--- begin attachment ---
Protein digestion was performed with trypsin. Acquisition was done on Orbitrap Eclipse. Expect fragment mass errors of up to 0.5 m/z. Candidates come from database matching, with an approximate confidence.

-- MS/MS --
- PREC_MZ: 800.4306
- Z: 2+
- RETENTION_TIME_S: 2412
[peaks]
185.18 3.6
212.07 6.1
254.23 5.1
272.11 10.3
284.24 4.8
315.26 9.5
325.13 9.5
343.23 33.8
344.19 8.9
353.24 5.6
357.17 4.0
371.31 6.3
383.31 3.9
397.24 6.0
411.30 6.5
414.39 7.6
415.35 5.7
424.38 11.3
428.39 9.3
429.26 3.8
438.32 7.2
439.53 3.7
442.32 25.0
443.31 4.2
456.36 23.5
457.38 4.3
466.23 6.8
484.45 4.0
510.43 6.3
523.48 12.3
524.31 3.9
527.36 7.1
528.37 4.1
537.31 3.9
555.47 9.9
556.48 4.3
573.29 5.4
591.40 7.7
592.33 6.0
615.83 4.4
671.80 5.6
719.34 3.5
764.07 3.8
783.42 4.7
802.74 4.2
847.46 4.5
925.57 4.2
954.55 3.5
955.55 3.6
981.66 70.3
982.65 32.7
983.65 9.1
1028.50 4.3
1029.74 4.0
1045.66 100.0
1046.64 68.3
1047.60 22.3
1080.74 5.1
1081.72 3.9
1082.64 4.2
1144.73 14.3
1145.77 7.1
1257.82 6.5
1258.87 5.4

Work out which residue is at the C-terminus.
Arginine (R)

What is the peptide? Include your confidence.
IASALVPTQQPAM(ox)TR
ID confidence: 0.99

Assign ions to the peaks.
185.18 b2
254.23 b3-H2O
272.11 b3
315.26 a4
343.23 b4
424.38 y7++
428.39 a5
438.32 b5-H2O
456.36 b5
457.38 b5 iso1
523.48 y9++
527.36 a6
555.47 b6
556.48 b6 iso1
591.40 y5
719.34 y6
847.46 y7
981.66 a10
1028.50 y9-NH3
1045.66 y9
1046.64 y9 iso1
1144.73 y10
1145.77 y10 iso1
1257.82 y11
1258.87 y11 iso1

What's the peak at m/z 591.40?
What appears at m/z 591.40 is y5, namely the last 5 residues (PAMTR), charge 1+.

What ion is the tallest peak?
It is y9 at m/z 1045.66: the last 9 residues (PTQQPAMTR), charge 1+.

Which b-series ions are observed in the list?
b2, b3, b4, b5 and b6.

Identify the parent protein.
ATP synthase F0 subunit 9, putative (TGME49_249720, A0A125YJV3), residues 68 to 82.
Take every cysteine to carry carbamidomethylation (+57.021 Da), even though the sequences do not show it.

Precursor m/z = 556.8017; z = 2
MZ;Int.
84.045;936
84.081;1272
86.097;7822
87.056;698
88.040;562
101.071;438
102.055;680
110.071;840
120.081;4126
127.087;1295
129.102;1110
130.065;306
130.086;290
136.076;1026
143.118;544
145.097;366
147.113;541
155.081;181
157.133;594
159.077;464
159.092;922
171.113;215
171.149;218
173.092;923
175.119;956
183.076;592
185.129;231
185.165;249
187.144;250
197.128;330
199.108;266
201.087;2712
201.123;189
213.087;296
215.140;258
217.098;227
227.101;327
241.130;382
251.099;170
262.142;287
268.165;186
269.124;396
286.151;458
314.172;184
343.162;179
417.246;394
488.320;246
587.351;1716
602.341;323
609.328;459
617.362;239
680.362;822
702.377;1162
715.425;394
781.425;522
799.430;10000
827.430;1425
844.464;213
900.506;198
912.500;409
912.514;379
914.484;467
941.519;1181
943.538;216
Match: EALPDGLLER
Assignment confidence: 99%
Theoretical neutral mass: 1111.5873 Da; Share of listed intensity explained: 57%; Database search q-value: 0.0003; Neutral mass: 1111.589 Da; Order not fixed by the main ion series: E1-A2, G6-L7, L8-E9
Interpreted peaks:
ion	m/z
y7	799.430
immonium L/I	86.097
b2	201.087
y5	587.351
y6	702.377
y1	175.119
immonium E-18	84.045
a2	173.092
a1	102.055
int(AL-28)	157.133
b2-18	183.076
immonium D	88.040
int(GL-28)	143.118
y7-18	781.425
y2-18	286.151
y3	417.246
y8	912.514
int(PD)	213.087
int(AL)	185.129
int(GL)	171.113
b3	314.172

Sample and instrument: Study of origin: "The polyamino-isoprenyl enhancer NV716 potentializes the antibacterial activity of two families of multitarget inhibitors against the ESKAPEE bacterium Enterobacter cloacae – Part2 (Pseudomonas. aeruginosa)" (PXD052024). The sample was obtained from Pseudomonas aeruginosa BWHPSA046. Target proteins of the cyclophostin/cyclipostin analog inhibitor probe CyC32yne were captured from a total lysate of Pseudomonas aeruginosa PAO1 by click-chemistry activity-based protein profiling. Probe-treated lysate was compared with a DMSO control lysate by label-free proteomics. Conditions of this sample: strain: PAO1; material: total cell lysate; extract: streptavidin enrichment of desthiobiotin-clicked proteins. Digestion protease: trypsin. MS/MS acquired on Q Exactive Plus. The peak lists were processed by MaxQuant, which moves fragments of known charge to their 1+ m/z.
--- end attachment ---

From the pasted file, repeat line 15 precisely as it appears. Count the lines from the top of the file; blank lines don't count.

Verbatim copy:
344.19 8.9